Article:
The Diamondbacks responded to two key pieces of their team leaving via free agency in Patrick Corbin and AJ Pollock by orchestrating a teardown. They’ve already traded Paul Goldschmidt, and will likely continue to trade away Major League assets.
Current State: Rebuilding
Diamondbacks Sign SP Merrill Kelly
The Diamondbacks have signed right hander Merill Kelly to a two-year/$5.5 million deal. The contract also comes with two options, with a $500K buyout after the first one. Kelly, 30, has pitched the last four years in the Korea Baseball Organization. Despite the league being hitter friendly, Kelly was impressive, especially over his last two seasons, where he’s compiled a 3.64 ERA. Kelly’s stuff is even more impressive; he has a five pitch repertoire and is said to be able to hit 97 MPH with his fastball. His 2.4 BB/9 also suggests he does a good job of preventing free passes. It’s impossible to know how Kelly will do, but one thing is for certain- the Diamondbacks believe he can be a member of their rotation. If he can be, this deal is great value for them.
Diamondbacks Acquire SP Luke Weaver, C Carson Kelly, IF Andrew Young, and a Competitive Balance Pick In Exchange For 1B Paul Goldschmidt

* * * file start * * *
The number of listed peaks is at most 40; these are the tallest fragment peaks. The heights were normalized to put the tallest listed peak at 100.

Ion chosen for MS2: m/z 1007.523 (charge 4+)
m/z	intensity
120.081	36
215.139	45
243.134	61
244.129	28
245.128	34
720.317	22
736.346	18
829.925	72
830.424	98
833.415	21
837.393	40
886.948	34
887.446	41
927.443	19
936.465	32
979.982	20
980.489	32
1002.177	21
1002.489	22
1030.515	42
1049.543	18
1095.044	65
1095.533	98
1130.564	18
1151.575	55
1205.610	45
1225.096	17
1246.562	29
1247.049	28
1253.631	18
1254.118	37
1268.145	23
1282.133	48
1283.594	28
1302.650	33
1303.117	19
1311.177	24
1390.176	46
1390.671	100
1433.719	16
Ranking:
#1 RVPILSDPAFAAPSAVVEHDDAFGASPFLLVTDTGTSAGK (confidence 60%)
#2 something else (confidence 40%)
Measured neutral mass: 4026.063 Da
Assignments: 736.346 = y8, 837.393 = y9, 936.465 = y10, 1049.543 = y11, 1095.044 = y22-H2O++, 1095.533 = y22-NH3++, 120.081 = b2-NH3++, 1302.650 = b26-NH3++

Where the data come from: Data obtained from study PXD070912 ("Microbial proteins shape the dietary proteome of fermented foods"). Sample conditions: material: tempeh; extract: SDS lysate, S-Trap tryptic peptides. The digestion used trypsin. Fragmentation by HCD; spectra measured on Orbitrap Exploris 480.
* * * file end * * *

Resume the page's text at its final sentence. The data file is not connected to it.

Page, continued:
In a trade that will send franchise icon Paul Goldschmidt to the Cardinals, the Diamondbacks will receive starting pitcher Luke Weaver, catcher Carson Kelly, infield prospect Andrew Young, and a Competitive Balance Pick. While this trade signals a rebuild, acquiring multiple pieces with MLB experience suggests that Arizona is looking for a quick turnaround in a few years. Weaver, 25, struggled last season with a 4.95 ERA, 4.45 FIP, and a 1.50 WHIP. Walks (3.6 BB/9), a lack of strikeouts (8 K/9) came back to bite him, but if he can return to his 2017 form (3.88 ERA, 3.17 FIP, and 1.26 WHIP), then he could be a middle of the rotation starter. His ceiling is extremely limited, though. As for Kelly, the 24-year-old has just a .415 OPS in limited action in the majors, but he’s a former top prospect and is superb defensively. If he can be just a league average hitter, than he could be a tremendous asset for Arizona. Still, that’s a major if. Young, 24, is a former 37th round selection that has overachieved so far in the minors. Between High-A and Double-A, he hit .289/.379/.479 with 21 home runs. His ceiling is also limited, but the Diamondbacks will hope that he could at least be a role player for them. Even with the Competitive Balance Pick, this seems like an underwhelming package for Goldschmidt, who is a constant MVP Candidate. Yes, he only had one year left and the Diamondbacks couldn’t afford him, but this package is not going to boost their rebuilding effort the way a trade for Goldschmidt was supposed to. The hole that Goldschmidt left behind definitely won’t be filled by any of these three players, that’s for sure.